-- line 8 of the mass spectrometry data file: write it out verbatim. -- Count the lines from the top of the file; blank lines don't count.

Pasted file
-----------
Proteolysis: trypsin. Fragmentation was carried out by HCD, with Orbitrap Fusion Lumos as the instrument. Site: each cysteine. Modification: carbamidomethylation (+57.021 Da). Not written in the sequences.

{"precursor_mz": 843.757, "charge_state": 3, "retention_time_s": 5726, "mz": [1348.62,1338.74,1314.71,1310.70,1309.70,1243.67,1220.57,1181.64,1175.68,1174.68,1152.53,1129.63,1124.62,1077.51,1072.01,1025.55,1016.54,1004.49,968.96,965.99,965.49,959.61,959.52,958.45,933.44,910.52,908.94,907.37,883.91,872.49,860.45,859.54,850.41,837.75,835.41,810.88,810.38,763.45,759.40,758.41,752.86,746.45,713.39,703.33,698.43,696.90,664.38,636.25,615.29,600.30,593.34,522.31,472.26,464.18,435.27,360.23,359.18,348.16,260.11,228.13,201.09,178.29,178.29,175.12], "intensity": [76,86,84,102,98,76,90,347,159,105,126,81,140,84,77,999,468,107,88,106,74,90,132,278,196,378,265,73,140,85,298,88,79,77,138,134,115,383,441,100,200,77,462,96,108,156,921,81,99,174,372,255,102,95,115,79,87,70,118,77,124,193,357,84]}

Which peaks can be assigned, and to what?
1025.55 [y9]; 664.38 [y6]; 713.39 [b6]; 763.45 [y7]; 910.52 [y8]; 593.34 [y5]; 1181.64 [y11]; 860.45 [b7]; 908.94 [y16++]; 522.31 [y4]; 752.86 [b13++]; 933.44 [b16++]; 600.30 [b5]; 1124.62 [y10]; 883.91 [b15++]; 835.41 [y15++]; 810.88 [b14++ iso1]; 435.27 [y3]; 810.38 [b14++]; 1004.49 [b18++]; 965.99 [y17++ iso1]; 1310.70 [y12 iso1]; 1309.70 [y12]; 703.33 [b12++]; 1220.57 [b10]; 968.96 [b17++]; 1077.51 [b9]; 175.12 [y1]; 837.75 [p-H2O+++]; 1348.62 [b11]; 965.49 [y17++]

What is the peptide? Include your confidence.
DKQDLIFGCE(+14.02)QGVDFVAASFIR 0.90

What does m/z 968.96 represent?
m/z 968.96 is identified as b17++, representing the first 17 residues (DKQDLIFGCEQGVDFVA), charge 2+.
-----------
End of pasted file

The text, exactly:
m/z 968.96 is identified as b17++, representing the first 17 residues (DKQDLIFGCEQGVDFVA), charge 2+.